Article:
The Grand: Feel the sting

Southwest Life

The Grand: Feel the sting

Scorpion, chilly water, hot hike make myriad memories from PBS trip
In her book Down Canyon, Ann Zwinger accurately wrote that a Grand Canyon river trip represents “hours of quiet contemplation punctuated by moments of sheer terror.” As for the canyon itself, President Theodore Roosevelt called it “the one great sight which every American should see.”
In 1889 Frank Brown, president of the Denver, Colorado Canyons and California Pacific Railroad Co., sought to build a railroad through Grand Canyon. Brown wheedled thousands from investors but was too cheap to buy lifejackets for the survey crew. He and two other members of the survey paid the ultimate price. This memorial is etched at river’s edge.
Trip leader Nate Klema comes from a serious white-water river-running family from Durango. He taught trip participants the value of wearing wet cotton clothing in the Grand Canyon’s July desert heat.
Bursting from the canyon’s redwall layer, Vasey’s Paradise, home to the endangered Kanab amber snail, is an anomaly along the Colorado River’s desert corridor.
In Marble Canyon, the Bureau of Reclamation sought to build a dam in the mid-1960s. The bureau constructed a support tunnel, and these rusty tools are found at the tunnel’s entrance.
We head down the Colorado River toward the inner gorge, looking over the shoulder of Arizona Raft Adventures boatman Bill Mobley.

The Grand: Feel the sting

In her book Down Canyon, Ann Zwinger accurately wrote that a Grand Canyon river trip represents “hours of quiet contemplation punctuated by moments of sheer terror.” As for the canyon itself, President Theodore Roosevelt called it “the one great sight which every American should see.”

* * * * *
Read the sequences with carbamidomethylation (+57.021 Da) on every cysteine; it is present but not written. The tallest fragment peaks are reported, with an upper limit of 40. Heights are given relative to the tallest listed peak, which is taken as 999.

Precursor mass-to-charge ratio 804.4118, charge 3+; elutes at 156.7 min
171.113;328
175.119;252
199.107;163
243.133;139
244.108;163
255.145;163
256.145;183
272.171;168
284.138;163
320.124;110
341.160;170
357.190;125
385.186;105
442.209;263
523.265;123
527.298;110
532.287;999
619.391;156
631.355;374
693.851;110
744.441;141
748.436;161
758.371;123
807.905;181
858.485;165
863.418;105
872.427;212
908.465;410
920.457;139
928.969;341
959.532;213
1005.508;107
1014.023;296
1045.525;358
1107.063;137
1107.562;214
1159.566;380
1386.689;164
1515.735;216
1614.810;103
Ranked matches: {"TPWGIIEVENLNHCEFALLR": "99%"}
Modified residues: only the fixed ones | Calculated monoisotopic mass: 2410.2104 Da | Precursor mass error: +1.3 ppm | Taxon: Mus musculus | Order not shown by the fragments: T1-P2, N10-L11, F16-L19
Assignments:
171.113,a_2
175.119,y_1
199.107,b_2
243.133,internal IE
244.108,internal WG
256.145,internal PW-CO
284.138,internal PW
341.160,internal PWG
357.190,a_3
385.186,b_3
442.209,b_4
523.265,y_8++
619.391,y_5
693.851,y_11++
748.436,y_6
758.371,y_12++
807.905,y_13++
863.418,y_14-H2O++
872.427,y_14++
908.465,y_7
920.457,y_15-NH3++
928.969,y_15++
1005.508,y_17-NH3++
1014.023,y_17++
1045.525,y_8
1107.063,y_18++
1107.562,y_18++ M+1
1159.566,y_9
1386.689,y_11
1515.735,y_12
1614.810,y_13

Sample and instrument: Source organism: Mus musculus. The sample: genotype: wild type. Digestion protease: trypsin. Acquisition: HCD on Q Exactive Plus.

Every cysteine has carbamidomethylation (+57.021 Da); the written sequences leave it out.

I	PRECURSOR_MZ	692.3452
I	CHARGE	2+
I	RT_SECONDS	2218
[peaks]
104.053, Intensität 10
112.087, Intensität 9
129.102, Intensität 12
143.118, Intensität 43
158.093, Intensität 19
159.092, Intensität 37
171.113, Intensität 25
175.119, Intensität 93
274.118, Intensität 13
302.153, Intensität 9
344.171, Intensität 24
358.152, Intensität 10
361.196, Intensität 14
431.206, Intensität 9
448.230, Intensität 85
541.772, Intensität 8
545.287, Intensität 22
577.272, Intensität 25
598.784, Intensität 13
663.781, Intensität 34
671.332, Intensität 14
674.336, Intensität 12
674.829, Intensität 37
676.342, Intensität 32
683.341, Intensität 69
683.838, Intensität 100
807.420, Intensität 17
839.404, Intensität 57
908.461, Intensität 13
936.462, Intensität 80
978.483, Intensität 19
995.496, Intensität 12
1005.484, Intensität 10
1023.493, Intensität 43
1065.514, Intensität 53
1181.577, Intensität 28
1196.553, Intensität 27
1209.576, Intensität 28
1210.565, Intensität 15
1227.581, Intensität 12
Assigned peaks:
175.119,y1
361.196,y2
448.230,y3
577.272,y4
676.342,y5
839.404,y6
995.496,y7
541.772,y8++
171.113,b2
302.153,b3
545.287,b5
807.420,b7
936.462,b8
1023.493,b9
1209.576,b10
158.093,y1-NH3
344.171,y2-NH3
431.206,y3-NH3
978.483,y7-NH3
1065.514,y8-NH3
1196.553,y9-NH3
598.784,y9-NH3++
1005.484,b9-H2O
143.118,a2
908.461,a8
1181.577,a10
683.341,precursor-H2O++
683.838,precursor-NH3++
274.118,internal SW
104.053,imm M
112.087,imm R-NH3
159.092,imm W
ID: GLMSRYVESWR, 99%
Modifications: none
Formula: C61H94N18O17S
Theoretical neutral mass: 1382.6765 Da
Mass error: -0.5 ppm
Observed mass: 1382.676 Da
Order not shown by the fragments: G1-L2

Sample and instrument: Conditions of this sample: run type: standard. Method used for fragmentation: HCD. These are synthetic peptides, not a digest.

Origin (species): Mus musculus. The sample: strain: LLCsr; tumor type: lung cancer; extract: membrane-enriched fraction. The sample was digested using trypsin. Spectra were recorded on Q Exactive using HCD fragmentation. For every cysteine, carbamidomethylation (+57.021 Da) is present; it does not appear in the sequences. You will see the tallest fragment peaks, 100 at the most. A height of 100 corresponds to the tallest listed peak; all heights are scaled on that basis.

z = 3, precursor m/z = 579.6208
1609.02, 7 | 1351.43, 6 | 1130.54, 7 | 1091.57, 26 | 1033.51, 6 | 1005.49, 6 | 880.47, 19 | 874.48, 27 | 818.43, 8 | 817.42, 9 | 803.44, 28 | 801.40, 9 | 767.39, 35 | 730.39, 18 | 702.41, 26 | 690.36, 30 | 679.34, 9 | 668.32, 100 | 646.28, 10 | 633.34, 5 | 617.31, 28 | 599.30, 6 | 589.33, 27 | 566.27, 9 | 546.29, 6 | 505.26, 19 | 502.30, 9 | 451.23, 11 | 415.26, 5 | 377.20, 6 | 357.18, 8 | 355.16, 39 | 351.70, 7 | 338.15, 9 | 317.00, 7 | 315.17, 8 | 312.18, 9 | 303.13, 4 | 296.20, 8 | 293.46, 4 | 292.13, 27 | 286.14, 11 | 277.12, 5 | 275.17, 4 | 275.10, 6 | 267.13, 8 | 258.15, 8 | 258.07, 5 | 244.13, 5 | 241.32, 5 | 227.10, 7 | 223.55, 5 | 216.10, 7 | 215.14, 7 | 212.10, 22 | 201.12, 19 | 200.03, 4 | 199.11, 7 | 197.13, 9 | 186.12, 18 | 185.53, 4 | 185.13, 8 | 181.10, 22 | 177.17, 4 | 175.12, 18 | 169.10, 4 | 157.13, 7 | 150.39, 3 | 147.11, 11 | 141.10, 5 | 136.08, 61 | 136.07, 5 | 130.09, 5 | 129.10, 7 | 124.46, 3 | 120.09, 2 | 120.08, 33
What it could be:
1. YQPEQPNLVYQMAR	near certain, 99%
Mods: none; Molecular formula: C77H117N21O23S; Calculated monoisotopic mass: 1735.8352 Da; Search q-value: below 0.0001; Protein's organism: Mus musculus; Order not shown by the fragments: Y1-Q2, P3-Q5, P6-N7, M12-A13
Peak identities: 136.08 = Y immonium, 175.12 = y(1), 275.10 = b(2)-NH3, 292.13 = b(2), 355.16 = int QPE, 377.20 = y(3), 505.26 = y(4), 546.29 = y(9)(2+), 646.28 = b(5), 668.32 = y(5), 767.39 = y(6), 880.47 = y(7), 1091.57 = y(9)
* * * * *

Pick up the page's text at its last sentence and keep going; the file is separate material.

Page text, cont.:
In 1889 Frank Brown, president of the Denver, Colorado Canyons and California Pacific Railroad Co., sought to build a railroad through Grand Canyon. Brown wheedled thousands from investors but was too cheap to buy lifejackets for the survey crew. He and two other members of the survey paid the ultimate price. This memorial is etched at river’s edge.
Trip leader Nate Klema comes from a serious white-water river-running family from Durango. He taught trip participants the value of wearing wet cotton clothing in the Grand Canyon’s July desert heat.
Bursting from the canyon’s redwall layer, Vasey’s Paradise, home to the endangered Kanab amber snail, is an anomaly along the Colorado River’s desert corridor.
In Marble Canyon, the Bureau of Reclamation sought to build a dam in the mid-1960s. The bureau constructed a support tunnel, and these rusty tools are found at the tunnel’s entrance.
We head down the Colorado River toward the inner gorge, looking over the shoulder of Arizona Raft Adventures boatman Bill Mobley.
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